Two-sided games are more psychologically demanding. Take for instance a computer based game that can be played solitaire (against the computer) or networked with another human opponent, which I have at home. When my son plays against the computer, the game "feels" one or maybe one-and-a-half sided. While he doesn't like to lose to the computer, contrast that against when he plays against his brother on the other computer. The game now is definitely two-sided and the emotional commitment to the outcome is quite a bit higher! As McCarty Little put it, "Now the great secret of its [war game's] power lies in the existence of the enemy, a live, vigorous enemy in the next room waiting feverishly to take advantage of any of our mistakes, ever ready to puncture any visionary scheme, to haul us down to earth." And if that applies to both sides, you have yourself a powerful two-sided game.
A recent story on NPR (http://www.npr.org/templates/story/story.php?storyId=125588087) casually mixes gaming, simulation and computer programming, as if they were all one in the same. Typical is this quote from a student studying “gaming,” “As soon as I got into computing, I just fell in love with it. I really love the logic behind it. I love the sort of building-something-out-of-nothing sense that you get from it.” Notice he said “computing,” and not “gaming.” Even if that’s what he meant, the two are clearly the same to him.
According to the NPR story, students at Georgia Tech are learning how to design games by studying previous game systems. Game like Go (2,500 years old), Mahjong (2,000 years old) or Chess (1,500 years)? How about those Johnny-come-lately games like Monopoly (100 years)? Nope. The grand-daddy game to be studied…Atari (for those too young to remember, that would be Pong, 1972).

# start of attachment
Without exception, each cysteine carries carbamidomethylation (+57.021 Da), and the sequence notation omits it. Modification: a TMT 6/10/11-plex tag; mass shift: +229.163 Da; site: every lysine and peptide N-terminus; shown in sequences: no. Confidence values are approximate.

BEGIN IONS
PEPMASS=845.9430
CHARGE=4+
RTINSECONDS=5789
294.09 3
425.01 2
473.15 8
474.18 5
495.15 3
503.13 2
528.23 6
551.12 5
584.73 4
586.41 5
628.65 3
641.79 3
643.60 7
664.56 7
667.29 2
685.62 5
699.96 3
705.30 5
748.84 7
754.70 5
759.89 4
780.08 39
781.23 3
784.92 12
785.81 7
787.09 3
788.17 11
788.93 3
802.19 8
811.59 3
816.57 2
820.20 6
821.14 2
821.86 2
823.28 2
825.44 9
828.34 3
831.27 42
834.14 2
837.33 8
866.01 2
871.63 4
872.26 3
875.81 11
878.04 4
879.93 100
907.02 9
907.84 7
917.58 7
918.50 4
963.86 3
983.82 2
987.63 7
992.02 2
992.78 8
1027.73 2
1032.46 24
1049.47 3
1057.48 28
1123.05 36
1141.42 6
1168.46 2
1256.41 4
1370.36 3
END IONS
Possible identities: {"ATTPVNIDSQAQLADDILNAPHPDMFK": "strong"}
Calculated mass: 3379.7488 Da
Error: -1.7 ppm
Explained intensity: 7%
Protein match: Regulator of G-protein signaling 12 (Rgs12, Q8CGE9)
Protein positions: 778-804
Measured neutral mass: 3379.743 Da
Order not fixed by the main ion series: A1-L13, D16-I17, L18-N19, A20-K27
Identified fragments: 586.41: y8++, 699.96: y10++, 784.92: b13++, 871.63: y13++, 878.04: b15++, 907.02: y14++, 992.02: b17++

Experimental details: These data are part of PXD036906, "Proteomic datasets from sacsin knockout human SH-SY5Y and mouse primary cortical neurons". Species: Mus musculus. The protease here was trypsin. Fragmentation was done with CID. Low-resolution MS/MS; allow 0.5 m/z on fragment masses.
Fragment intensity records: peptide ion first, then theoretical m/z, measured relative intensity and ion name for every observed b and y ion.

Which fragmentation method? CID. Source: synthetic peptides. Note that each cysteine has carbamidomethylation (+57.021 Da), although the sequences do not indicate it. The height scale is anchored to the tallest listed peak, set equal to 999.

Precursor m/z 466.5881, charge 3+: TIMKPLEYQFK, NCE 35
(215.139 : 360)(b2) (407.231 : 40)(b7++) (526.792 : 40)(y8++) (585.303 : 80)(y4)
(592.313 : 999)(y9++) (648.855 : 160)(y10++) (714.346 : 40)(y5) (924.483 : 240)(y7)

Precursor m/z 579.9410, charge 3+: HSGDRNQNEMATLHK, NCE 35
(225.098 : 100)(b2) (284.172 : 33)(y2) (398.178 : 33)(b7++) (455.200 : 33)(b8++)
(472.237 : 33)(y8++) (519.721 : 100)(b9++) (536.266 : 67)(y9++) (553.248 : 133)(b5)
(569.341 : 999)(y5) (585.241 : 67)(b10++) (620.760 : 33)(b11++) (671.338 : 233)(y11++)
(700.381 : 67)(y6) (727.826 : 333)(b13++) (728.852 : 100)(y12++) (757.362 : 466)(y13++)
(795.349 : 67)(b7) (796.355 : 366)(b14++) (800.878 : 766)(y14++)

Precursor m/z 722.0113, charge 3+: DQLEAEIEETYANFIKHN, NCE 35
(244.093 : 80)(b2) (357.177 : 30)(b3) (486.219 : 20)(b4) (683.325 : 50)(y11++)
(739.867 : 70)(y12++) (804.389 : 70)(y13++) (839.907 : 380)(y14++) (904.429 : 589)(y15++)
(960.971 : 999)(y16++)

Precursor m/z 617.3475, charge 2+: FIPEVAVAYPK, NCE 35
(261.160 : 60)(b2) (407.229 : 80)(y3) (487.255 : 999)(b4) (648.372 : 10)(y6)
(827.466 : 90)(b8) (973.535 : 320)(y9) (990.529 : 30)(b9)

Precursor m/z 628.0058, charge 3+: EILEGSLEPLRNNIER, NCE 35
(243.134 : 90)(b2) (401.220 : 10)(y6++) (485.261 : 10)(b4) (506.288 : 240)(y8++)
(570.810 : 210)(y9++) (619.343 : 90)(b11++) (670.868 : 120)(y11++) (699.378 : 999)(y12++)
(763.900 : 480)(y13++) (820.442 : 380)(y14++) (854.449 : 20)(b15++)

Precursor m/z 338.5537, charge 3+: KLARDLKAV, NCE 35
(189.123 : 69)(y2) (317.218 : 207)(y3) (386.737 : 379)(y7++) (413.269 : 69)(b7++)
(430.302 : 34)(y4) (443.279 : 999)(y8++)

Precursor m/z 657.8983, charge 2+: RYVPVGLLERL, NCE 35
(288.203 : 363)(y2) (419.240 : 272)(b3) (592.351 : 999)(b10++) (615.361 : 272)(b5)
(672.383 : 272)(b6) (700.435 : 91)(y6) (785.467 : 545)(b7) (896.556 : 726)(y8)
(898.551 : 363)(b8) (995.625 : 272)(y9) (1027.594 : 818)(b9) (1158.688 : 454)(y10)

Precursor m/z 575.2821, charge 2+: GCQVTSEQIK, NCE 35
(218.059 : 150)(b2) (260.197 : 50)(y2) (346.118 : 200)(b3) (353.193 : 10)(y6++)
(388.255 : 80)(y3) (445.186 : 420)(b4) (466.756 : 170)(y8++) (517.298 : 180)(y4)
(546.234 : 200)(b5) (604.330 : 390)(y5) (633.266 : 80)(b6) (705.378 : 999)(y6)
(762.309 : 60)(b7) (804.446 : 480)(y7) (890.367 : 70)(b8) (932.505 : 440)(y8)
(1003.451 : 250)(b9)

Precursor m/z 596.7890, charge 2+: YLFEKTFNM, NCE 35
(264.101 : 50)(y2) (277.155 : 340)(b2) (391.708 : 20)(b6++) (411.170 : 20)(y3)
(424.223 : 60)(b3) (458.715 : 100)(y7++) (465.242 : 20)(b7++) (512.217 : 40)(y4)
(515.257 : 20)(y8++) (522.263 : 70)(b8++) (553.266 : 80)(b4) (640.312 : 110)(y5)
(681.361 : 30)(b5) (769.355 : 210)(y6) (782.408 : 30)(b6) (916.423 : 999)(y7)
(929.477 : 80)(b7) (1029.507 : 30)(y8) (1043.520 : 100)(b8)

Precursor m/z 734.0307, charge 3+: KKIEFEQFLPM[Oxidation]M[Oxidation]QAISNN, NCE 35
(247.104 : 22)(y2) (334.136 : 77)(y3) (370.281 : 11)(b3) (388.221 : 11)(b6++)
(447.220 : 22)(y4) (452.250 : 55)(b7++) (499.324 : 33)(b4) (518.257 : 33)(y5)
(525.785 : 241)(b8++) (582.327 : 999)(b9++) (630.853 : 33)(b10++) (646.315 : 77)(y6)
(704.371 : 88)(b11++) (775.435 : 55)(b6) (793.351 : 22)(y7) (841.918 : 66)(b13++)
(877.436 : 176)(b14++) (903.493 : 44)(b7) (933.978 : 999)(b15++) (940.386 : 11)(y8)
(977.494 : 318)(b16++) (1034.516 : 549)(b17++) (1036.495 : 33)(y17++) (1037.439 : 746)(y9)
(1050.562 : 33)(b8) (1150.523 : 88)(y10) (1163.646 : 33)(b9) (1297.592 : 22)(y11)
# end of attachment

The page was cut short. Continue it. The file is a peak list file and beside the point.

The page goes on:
To be fair, Pong was a phenomenon in its day. But why? To understand that, hopefully these degree programs include elements fundamental to game design – any game, not just computer games – why people play games, the nature of competition vs. cooperation, the concept of flow, the psychology of decision-making under stress, reward and penalty, etc. That part apparently isn’t nearly as exciting as virtual reality, augmented environments and iPhone apps. But without those fundamentals, what you get is a computer game programmer, not necessarily a game designer. There’s a reason those previously mentioned games have survived for hundreds or thousands of years, whereas the drawer under the family gaming console is littered with forgotten game cartridges from last year.
My issue with this story can be summed up by changing the title to this post to “War Gaming and Models & Simulation – It’s All the Same Thing, Right?” In other words, the tendency to see technology as the ends rather than a means to an end. Not that gaming is the ends, either. Gaming, using a board and tokens, playing cards, computer, ball and bat, or just our imaginations can be a powerful learning and discovery tool. At the Naval War College, gaming is used to examine a wide range of pol-mil problems: deterrence, cyber-threats, irregular warfare, conventional conflict, counter-proliferation, future maritime strategy…all with technology no more complex than desktop computers running Microsoft Office.
By focusing on the latest technology, we tend to overlook the most powerful gaming system that’s been around for millions of years – the human mind.